Where are C3 and C4 plants distributed? – A quest for better accuracy

Photosynthesis is an essential biological process that fixes solar energy and retains it into the terrestrial ecosystem. It can be mainly divided into C3 and C4 plants defined by different processes to capture and transfer energy. Besides the photosynthesis process, C3 and C4 plants also differ in carbon fixation capacity, material composition and suitable environment for growth. Specifically, the C4 photosynthetic pathway relies on a coordinated system of anatomical and biochemical traits that function to concentrate CO2 around Rubisco, which in most C4 plants is localized to bundle sheath cells (Hatch, 1987). Although C4 species only comprising 3% of all vascular plant species (Sage, 2004), they account for some 25% of terrestrial photosynthesis (Still et al., 2003). Additionally, many studies have revealed that the material composition of C3 and C4 plants also differ. This may lead to C4 plants being more flammable than C3 plants, and as such, the carbon emission risk implied by their fire risk is also higher. Finally, the differing geographical and environmental distributions that C3 and C4 species occupy have been widely studied (Teeri and Stowe, 1967; Rundel, 1980; Williams et al., 1995; Ehleringer et al., 1997; Epstein et al., 1997; Edwards and Still, 2008), showing that C4 plants are more adaptable to arid environments and have stronger succession and expansion capabilities.

Given the premise of such large differences, the distribution pattern of C3 and C4 plants is important to accurately simulate land surface processes, such as exchanges of CO2, water, and energy (gradient?) between land surface and atmosphere (Ke et al., 2012). 60% of C4 species are grasses, and grasslands are a major component of terrestrial vegetation. Therefore, to estimate the carbon cycling via grass at each location, the relative amounts of C3 versus C4 grass biomass must be known (Ehleringer, 1978; Farquhar et al., 1989; Ehleringer and Monson, 1993; Lloyd and Farquhar, 1994; Tieszen eta al., 1997; Knapp and Medina, 1999; Long, 1999). The distribution of C3 and C4 grass is an important source of uncertainty in modelling. A more accurate mapping of the distribution pattern is of great significance for the subsequent discussion of fire risk, the evolution process of vegetation, the carbon cycle process of grasslands and homeostasis.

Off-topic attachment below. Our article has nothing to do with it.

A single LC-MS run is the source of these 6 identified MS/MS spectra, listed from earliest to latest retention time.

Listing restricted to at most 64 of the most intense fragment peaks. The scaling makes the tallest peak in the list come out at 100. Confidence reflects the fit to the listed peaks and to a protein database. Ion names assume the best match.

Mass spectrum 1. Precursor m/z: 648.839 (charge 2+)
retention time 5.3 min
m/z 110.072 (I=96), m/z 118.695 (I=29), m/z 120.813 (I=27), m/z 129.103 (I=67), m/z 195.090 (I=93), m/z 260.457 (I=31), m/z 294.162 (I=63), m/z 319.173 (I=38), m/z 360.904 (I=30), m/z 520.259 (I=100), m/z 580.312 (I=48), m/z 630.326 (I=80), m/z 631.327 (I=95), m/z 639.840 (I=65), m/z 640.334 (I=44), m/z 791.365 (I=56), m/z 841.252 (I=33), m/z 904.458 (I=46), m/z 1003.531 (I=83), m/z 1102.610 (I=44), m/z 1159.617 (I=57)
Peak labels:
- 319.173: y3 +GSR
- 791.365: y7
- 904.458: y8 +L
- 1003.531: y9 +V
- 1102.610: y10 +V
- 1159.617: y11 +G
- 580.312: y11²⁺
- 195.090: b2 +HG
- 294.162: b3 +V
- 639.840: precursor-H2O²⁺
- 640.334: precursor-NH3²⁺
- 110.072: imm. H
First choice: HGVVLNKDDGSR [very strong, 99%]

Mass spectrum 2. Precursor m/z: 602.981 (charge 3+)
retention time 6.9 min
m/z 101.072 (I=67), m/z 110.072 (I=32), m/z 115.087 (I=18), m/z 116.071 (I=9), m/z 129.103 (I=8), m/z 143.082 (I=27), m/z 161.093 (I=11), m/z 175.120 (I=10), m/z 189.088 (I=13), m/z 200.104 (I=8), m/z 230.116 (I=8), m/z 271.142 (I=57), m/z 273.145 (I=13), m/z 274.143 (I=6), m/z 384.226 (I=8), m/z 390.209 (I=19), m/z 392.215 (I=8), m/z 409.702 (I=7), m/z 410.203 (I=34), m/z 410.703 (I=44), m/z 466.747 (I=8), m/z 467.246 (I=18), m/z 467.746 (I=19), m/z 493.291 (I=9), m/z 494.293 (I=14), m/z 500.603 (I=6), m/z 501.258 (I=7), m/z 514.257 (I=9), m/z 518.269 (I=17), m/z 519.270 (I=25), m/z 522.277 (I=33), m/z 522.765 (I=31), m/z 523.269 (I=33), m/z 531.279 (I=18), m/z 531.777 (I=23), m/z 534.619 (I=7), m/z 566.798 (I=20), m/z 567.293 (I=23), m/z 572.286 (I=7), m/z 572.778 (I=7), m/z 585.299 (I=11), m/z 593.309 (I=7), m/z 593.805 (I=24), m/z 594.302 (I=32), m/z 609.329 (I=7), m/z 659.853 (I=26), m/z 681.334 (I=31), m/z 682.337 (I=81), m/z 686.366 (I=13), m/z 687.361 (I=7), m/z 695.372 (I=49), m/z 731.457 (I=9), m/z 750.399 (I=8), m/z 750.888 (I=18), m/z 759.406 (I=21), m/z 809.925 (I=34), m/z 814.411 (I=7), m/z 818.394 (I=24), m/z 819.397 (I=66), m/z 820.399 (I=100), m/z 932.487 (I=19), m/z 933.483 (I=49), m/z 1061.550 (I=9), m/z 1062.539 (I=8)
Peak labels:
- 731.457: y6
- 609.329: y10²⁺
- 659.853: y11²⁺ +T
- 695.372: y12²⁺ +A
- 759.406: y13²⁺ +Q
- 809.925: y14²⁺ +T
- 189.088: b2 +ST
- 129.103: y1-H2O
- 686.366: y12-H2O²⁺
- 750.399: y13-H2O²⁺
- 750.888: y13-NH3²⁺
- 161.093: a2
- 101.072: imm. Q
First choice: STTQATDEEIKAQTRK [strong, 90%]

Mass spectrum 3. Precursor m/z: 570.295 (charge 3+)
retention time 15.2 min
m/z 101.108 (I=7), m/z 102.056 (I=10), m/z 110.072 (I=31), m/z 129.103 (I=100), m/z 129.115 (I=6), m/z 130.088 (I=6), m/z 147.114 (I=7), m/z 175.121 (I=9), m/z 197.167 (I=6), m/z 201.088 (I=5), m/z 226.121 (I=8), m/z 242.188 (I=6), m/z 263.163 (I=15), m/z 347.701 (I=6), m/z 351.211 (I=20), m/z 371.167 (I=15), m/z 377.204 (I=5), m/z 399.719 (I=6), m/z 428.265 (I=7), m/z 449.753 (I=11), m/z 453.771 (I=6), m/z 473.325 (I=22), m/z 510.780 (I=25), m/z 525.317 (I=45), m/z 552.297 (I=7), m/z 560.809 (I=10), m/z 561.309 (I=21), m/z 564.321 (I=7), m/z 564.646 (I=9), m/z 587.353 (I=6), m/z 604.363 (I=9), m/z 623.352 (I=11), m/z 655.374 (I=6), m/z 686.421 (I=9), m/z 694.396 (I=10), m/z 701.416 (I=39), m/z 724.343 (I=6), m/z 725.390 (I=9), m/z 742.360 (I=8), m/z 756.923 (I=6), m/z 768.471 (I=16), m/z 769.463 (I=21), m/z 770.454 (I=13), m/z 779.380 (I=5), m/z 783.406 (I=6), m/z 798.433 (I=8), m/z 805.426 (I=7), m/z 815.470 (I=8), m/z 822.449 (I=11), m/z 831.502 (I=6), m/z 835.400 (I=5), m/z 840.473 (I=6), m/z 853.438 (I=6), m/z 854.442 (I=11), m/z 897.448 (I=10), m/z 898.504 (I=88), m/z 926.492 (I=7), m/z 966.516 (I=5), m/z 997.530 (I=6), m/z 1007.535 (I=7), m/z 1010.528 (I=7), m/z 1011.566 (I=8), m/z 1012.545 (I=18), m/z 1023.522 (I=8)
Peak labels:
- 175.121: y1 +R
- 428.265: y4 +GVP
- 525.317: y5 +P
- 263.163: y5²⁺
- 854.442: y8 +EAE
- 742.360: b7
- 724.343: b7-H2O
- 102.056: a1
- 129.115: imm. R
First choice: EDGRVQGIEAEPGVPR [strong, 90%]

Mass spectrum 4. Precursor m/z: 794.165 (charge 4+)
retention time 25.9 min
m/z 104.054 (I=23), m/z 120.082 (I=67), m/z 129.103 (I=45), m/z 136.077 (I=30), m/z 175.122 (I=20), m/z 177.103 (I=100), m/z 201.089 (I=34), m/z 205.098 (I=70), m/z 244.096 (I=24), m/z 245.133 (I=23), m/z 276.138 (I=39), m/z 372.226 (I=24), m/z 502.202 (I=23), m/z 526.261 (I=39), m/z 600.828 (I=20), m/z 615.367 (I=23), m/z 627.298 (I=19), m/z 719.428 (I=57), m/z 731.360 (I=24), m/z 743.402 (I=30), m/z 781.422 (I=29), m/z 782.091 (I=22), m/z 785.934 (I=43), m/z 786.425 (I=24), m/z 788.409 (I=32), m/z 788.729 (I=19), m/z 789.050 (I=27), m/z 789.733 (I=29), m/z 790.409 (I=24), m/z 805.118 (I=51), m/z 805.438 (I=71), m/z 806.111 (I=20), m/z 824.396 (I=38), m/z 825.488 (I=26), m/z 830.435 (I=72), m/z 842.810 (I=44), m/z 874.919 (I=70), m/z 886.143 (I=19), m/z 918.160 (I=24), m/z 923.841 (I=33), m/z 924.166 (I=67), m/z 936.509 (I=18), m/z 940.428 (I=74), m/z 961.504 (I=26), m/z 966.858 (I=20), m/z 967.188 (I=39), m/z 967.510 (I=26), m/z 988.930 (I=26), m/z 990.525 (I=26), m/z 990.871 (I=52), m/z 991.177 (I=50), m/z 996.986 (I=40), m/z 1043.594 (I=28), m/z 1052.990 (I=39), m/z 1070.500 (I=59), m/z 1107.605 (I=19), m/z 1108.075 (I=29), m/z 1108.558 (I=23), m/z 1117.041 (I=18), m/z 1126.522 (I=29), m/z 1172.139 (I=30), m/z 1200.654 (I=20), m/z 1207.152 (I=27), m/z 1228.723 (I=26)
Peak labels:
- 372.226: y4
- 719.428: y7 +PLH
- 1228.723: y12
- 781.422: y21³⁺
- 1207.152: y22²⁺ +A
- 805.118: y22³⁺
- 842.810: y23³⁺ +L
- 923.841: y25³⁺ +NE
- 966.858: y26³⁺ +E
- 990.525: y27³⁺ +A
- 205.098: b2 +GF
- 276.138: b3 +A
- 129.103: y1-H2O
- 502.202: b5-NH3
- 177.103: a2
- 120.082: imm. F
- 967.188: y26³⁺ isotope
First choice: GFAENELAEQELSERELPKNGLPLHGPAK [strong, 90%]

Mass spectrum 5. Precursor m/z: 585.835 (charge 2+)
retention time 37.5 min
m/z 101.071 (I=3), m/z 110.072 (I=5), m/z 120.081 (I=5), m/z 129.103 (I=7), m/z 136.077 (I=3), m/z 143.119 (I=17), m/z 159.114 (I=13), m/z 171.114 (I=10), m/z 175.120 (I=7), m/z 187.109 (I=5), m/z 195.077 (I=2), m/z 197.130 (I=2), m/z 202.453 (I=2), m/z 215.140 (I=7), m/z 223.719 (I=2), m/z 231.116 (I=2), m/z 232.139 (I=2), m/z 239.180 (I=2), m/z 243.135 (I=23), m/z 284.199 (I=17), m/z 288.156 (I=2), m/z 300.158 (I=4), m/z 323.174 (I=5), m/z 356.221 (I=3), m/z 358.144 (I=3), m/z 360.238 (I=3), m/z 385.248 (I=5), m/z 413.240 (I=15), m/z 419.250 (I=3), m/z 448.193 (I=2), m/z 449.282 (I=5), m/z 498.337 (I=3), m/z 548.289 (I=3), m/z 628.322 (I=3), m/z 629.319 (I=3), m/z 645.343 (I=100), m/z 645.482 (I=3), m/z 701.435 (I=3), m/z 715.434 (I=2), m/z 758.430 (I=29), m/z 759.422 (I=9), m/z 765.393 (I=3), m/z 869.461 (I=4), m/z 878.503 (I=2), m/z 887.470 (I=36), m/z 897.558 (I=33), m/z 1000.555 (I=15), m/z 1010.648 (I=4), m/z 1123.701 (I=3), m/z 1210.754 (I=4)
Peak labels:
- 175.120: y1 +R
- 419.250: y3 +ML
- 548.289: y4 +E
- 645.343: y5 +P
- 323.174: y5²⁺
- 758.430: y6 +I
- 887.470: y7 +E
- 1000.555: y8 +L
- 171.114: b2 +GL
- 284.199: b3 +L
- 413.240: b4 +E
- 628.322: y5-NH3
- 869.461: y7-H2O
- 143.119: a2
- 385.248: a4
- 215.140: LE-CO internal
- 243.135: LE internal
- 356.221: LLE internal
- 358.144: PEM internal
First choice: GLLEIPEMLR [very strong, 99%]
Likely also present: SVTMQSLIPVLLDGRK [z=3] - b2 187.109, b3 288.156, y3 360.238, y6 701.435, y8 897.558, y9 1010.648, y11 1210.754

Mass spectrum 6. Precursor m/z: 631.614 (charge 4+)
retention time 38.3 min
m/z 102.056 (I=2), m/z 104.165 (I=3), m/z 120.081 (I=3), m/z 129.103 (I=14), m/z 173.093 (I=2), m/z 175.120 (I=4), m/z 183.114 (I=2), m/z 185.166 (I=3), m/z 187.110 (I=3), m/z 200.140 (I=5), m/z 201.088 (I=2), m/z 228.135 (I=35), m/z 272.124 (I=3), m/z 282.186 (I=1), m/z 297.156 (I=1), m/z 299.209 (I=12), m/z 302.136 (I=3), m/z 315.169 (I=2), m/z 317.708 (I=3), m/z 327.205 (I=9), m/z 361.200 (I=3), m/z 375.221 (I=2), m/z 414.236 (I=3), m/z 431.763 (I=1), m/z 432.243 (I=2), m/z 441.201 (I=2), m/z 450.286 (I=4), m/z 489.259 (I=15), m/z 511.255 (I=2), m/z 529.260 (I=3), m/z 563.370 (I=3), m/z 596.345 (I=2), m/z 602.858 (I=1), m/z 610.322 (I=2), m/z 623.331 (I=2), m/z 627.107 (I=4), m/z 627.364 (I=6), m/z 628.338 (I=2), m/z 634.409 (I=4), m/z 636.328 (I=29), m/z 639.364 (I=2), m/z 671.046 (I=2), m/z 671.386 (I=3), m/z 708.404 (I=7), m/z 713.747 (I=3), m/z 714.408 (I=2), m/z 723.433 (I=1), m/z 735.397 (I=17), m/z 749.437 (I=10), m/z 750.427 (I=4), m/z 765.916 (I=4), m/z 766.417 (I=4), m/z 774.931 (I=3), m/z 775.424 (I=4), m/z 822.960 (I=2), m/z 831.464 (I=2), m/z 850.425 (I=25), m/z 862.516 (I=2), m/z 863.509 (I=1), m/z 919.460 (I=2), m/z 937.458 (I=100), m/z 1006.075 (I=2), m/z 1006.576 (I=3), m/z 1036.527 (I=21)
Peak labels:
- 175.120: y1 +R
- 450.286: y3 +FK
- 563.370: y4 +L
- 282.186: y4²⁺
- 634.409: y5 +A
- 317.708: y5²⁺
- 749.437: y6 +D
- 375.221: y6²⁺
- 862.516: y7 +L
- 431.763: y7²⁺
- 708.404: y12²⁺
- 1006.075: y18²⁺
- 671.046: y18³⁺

However, many problems exist in research regarding the distribution patterns of C3 and C4 grass. Most existing studies focus on a local scale, exploring the distribution pattern. Cavaganaro explored the distribution of native C3 and C4 grasses in a temperate arid region of Mendoza, Argentina in six areas at different altitudes (Cavaganaro, 1988). Similar field research has been carried out in Australia (Hattersley et al., 1983), South America (Powell et al., 2009) and so on. Such research areas are relatively limited and temporal and spatial resolution relatively rough. As for the global mapping of C3 and C4 grass, the earliest map was developed from interpolations based on a small number of sample plot data (Rowan, 1999), giving rise to much uncertainty in the resulting map.

Fortunately, the difference in remote sensing characteristics of C3 and C4 grass makes it possible to map the distribution pattern on a large scale. For example, because of the seasonal differences between C3 and C4 plants, measurement of vegetation greenness (e.g., NDVI) derived from time series of remote sensing data have the potential to discriminate between C3 and C4 plants (Liu et al., 2015). Still et al. captured the heterogeneity by combining remote sensing products, physiological modeling and the distribution of grassland to simulate the biomass of C3 and C4 plant. A phenology assisted decision tree approach in identifying C3 and C4 grasses with frequent satellite observations, and in examining the linkage between their spatio-temporal variations and climate dynamics has also been established(Wang et al., 2013). To improve the spatial and temporal resolution, a high spatial and temporal surface reflectance dataset can be generated by combining MODIS (Moderate Resolution Imaging Spectroradiometer) and ETM+ (Enhanced Thematic Mapper) data and using them for identification (Liu et al., 2015). Irisarri has claimed that the hyperspectral data could discriminate C3 and C4 plants inside a laboratory (Irisarri et al., 2009).

Although these researches have made meaningful attempts, there are more advanced and universality nonparametric machine learning algorithms, providing the possibility to map more accurate C3 and C4 plant distribution. Such algorithms include the partial least squares regression (PLSR) (Wold et al., 1984), Sparse PLSR (SPLSR), random forest (RF), Discriminant Analysis (DA), support vector machines (SVM), artificial neural network (ANN) and boosted regression trees (BRT), etc. Perhaps using these new tools can give us a fresher and comprehensive picture of C3 and C4 plant distribution.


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